Designing the Social Enterprise in the Facebook Era

By Clint Boulton  |  Posted 2012-01-16

Designing the Social Enterprise in the Facebook Era

When a company needs to add a new technology platform that will improve business processes for employees and customers, the tendency is to tap the CIO to do the work. After all, he or she is the person responsible for the company's tech infrastructure.

You'd be forgiven for thinking this is also true for businesses that need to implement a social networking platform. But it's not the case, according to Gartner analyst Anthony Bradley. The CEO is the one who needs to pick the most appropriate platform.


The answer is simple: Social networking is a people-driven technology first and an information technology second.

"The CIO cannot make a business social," Bradley said. "Only the CEO or senior business leadership can make the business social."  

Bradley co-authored a book on the social media for businesses, titled, "The Social Organization: How to Use Social Media to Tap the Collective Genius of Your Customers and Employees."

Unfortunately, that's not the way a lot of large businesses are going about crafting their social enterprise. On the contrary, many companies practice "provide and pray." That is, the IT organization rolls out social media software and hundreds or thousands of employees run wild with it.

A classic fail case is when a company replaces their corporate directory with a social network. They hope that something good comes of it and that users participate.

Unfortunately, this approach fails 99 percent of the time, Bradley said.

Success with social media is a nut that has to be cracked by business leadership, not technology, he said. It's only when management figures out what it wants to do with social technologies that it can go ahead and work with the CIO and the IT department on choosing and implementing the right social tools.

This is a big shift for IT since IT has long been used to just setting up a platform for email and instant messaging and making sure it's properly upgraded.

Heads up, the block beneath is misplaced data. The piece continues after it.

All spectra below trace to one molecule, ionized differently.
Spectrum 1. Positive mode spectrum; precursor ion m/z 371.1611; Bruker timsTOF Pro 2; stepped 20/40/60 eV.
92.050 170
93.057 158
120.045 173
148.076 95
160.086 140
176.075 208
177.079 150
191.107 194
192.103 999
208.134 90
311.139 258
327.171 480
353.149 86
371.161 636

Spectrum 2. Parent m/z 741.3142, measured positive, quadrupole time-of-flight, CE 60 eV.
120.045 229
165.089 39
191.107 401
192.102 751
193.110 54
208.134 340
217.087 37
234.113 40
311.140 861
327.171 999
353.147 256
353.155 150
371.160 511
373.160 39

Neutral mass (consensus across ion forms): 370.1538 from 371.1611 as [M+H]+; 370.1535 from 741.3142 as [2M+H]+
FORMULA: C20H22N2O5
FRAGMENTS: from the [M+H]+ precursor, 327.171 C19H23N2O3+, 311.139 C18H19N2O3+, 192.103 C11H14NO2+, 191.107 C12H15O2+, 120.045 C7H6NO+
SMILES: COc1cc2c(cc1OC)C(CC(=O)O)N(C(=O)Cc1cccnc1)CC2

And that's the next huge challenge: figuring out what tools are needed. Does a company simply require blogs for individual messaging, discussion groups for customers or both, with a heavy dose of Facebook-style social media, such as user profiles with the ability to share photos, videos, status updates, events and documents? 

Forrester Research is so confident in this market that it believes such tools will replace classic unified communications and collaboration suites in a few years. This emerging market for social enterprise software will grow at a compound annual rate of 61 percent through 2016, topping out at $6.4 billion, according to a Nov. 30 report.

Vendors such as Jive, IBM, Microsoft, and a cornucopia of others stand at the ready to provide such tools. Fortune 500 companies such as Ford Motor Co., General Electric and AT&T are experimenting with, or have selected, such software tools for their employees and possibly even customers.

Ford typifies the classic large enterprise that is dabbling in social networking software, and Bradley acknowledged the motor vehicle company as an enterprise that has enjoyed repeated success in social media.

Ford has between 40,000 and 50,000 knowledge workers using Microsoft's SharePoint collaboration software suite, which includes shared workspaces and Microsoft Communicator for unified communications.

Ford, Allscripts Use Different Social Software

SharePoint is actually one of the leading social software suites despite being conceived as an old-school collaboration tool. When looking under the hood, SharePoint is actually a legacy collaboration product that has bolted on social tools from NewsGator and Telligent, giving it Facebook-like user profiles, status updates and other perks.